YFS Sowing Opportunities for Youth Leadership (SOYL)

Progress report for YENC23-199

Project Type: Youth Educator
Funds awarded in 2023: $6,000.00
Projected End Date: 01/31/2025
Grant Recipient: Youth & Family Services, Inc.
Region: North Central
State: South Dakota
Project Manager:
Sharon Oney
Youth & Family Services, Inc.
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Project Information


The Youth Educator will implement Sowing Opportunities for Youth Leadership (SOYL) with at least 15 youth, ages 12-18. Participants will learn about sustainable agriculture through hands-on activities, visits with area producers who implement sustainable practices, and by developing their own projects. This approach will help them comprehend and recognize ecologically sound, economically viable, socially responsible agriculture. They will also explore the links between food justice, localized food systems, and sustainability. Our goal is to empower these youth to be change makers in the community and to consider careers in sustainable agriculture to help address critically important environmental and social issues.

Project Objectives:
  1. At least 15 middle and high school youth will participate in ten 1-hour lessons/activities about soil health, organic gardening practices, the food system, food justice, composting/vermicomposting, pollinators, soil-less alternatives, and permaculture.
  2. The youth will explore sustainable agriculture career options through field trips to 3-4 local farms/ranching operations and one visit to the Black Hills Farmers’ Market.
  3. The youth will showcase their learning through facilitating a garden class with a group of younger kids to teach a sustainable agriculture practice or creating and presenting a group project on a sustainable agriculture practice to the larger group of participants.

Educational & Outreach Activities

10 Consultations
5 On-farm demonstrations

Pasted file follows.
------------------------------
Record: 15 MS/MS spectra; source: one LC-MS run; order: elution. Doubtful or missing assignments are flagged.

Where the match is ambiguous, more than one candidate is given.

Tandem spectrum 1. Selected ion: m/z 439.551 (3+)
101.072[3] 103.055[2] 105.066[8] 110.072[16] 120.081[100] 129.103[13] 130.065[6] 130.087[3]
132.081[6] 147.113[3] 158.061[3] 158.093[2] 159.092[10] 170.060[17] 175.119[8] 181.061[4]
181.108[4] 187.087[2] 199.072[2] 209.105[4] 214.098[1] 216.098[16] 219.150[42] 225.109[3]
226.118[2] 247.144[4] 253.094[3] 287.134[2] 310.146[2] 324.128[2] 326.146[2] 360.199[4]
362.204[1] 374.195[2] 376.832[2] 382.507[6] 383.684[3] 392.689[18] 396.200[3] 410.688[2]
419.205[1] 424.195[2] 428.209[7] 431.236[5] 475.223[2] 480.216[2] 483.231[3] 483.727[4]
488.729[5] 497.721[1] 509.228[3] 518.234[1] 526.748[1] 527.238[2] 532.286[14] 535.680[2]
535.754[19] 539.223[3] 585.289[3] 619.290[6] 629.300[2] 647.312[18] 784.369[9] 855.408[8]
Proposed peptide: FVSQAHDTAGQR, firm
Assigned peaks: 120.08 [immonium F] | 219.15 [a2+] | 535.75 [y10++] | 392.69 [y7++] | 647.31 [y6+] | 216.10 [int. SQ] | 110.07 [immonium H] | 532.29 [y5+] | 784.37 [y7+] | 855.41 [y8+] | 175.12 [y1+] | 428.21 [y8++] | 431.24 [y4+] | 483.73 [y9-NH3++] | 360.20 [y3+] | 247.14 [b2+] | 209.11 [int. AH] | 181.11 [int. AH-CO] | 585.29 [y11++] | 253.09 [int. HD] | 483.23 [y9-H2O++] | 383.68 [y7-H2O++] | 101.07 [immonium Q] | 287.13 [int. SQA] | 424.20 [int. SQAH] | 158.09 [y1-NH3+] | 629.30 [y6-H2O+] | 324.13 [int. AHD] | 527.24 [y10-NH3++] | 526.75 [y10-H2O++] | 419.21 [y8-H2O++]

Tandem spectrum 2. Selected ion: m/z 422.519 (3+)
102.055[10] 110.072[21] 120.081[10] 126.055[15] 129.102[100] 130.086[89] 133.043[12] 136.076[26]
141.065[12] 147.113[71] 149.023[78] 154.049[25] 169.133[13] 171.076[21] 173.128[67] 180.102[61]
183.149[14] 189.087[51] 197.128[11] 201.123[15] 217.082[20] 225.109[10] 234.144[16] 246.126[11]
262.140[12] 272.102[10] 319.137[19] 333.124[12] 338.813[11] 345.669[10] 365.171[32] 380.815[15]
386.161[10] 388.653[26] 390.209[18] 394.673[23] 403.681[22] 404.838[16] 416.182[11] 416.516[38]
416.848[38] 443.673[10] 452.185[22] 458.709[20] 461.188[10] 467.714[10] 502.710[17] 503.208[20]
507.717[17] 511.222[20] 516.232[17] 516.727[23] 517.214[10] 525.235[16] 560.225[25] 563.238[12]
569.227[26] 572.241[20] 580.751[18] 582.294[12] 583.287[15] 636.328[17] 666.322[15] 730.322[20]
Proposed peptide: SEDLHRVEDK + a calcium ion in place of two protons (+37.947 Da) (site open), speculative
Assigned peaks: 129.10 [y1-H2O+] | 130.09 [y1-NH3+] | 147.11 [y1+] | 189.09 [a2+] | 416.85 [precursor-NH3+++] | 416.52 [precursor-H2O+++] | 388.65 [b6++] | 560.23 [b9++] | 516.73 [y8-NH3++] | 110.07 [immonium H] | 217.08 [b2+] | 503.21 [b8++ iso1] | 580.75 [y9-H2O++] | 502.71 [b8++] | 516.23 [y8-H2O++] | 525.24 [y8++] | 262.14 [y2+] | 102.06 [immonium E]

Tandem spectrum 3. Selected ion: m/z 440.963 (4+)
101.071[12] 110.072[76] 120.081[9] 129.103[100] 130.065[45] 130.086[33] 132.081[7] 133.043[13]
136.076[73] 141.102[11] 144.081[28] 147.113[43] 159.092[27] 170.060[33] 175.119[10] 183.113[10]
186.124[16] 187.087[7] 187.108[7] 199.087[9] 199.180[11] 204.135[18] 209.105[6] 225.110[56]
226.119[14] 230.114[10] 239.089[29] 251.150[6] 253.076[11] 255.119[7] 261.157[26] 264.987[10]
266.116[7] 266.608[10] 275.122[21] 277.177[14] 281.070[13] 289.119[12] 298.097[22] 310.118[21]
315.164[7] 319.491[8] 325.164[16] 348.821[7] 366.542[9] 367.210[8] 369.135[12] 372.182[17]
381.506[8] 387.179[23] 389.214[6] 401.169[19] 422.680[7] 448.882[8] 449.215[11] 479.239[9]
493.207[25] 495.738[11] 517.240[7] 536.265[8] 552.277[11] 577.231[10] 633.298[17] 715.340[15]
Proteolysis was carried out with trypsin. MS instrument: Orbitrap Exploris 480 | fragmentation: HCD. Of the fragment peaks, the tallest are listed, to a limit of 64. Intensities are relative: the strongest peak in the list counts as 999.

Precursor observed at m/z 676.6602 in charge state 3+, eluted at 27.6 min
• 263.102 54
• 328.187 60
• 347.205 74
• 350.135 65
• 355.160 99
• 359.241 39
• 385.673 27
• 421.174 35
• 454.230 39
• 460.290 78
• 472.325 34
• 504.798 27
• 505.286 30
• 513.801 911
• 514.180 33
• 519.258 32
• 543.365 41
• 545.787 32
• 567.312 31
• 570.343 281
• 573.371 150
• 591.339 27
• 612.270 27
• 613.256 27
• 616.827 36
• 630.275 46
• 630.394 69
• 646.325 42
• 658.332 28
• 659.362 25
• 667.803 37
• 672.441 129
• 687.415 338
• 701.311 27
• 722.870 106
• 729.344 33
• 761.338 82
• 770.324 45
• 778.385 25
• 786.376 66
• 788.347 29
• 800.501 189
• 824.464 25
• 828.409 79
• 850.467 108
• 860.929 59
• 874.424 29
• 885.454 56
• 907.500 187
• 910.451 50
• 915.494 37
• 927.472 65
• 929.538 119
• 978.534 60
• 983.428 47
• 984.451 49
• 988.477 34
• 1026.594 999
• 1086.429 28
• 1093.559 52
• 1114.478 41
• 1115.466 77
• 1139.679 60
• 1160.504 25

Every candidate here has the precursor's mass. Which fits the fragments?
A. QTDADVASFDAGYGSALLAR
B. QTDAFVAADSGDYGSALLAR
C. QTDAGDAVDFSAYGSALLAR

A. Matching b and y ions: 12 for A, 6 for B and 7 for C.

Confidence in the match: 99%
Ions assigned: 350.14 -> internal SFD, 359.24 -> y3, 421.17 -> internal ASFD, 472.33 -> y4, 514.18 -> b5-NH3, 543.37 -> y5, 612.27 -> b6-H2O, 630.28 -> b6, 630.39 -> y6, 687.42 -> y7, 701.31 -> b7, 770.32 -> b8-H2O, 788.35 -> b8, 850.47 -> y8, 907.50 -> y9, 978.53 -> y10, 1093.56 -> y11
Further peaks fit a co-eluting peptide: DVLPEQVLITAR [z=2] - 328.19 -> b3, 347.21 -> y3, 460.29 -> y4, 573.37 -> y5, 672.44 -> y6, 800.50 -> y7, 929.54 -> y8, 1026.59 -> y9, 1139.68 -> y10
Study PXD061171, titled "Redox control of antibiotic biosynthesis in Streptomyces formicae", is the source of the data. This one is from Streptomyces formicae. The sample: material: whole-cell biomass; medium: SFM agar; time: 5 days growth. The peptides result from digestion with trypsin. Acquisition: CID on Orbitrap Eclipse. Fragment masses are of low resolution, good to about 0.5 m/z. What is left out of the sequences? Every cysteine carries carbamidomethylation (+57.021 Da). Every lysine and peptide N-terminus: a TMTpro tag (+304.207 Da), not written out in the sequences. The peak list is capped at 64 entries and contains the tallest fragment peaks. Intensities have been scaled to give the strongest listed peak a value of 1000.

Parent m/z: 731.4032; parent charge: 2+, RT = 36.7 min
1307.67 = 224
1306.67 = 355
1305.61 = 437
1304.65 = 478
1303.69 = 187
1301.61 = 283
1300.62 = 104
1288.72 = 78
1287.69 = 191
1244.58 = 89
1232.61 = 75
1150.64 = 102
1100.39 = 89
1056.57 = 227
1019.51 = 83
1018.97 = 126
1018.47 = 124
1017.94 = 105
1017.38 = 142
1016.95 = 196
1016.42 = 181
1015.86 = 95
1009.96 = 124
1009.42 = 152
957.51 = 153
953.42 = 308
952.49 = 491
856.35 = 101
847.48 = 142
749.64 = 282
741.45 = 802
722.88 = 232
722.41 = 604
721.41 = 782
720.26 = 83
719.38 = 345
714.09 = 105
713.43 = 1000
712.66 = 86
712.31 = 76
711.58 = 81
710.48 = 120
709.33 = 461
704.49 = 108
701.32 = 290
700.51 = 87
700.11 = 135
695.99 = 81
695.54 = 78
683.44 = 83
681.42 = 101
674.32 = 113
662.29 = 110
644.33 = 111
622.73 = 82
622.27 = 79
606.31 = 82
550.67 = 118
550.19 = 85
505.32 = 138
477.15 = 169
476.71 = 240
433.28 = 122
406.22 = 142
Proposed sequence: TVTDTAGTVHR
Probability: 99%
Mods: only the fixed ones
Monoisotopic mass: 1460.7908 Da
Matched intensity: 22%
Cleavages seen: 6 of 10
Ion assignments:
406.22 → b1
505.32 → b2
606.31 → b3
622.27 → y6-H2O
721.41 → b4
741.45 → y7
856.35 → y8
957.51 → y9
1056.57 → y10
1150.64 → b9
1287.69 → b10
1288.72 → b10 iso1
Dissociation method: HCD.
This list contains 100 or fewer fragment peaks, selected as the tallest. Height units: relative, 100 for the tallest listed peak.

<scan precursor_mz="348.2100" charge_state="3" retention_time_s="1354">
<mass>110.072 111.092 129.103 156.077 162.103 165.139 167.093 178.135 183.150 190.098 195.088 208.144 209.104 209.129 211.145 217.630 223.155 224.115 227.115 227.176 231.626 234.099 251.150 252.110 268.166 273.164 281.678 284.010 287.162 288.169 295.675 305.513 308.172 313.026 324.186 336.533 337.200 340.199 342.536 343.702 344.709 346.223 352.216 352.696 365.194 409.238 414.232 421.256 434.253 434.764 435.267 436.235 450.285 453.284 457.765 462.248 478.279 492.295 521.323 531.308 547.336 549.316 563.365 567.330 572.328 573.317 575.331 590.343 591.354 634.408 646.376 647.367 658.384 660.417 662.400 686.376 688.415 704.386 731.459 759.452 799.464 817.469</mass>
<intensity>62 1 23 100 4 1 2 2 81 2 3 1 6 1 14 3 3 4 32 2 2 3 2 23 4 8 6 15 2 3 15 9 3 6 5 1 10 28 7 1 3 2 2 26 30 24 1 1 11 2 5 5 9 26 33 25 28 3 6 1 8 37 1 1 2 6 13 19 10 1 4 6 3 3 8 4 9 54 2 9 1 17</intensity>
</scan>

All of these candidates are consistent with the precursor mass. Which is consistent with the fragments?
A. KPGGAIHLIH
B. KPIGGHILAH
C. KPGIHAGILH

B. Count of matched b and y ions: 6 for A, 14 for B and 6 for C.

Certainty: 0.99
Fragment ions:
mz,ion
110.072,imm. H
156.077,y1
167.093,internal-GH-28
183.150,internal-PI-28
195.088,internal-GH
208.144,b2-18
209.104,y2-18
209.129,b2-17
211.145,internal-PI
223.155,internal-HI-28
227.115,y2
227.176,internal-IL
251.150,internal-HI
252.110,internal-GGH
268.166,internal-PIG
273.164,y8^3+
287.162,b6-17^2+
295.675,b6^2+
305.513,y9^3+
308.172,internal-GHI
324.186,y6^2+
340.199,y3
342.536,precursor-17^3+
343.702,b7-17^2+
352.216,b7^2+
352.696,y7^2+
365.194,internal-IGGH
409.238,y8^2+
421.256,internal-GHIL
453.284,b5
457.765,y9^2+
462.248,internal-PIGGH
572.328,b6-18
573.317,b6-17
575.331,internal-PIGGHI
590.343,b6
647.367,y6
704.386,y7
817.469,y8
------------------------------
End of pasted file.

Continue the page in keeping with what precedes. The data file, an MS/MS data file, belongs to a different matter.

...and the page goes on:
7 Other educational activities: Greenhouse classroom activities to learn about and discuss soil health, sustainable agriculture, food systems, and food justice.

Participation Summary:

11 Farmers/ranchers
24 Youth
1 Educators
2 Other adults
Education/outreach description:

The SOYL project targets middle school students enrolled in Youth and Family Services’ after-school and summer program. Activities during the summer involved field trips to four area farms/ranches, including YFS’ Fullerton Farm in Box Elder, and a field trip to the Black Hills Farmers Market. The students also tended on-site raised bed gardens at YFS’ Adams Street facility and at General Beadle Elementary School, both in North Rapid City. During the school year, students participated in learning activities in the Greenhouse Classroom twice each month to discuss and learn more about sustainable agriculture, soil health, food systems, and food justice.

Destiny Durham, the Youth Educator, prepares program updates for the monthly Board of Directors meeting and reports that the Middle School Program teacher has become quite interested in the project. "She has been very supportive of this project and has an interest in the area herself. When the project results are released to our organization and the public we hope other educators will also learn about SARE."

"We worked with Bear Butte Gardens, Cycle Farm, and Dry Creek Farm & Ranch to host field trips at their local farms and ranches. We are currently working with Michelle Grosek, co-owner of Bear Butte Gardens. She is part of our Garden Advisory Group. We have collaborated with Michelle in the past and are fortunate to continue to work with her. She is an expert in organic gardening practices in Western South Dakota. Bear Butte Gardens is a USDA certified organic farm that features a farm stand and a commercial kitchen. They host events, education classes, and more. We will continue to collaborate with Bear Butte Gardens in the future. We still hope to get to tour Wild Idea Buffalo Co. in the summer of 2024. Our field trip to their ranch was cancelled due to weather last spring. In the coming months, Youth and Family Services will work on a local procurement plant to increase local products used in meals at our facilities. For this we hope to work with the new manager of the Black Hills Farmers Market."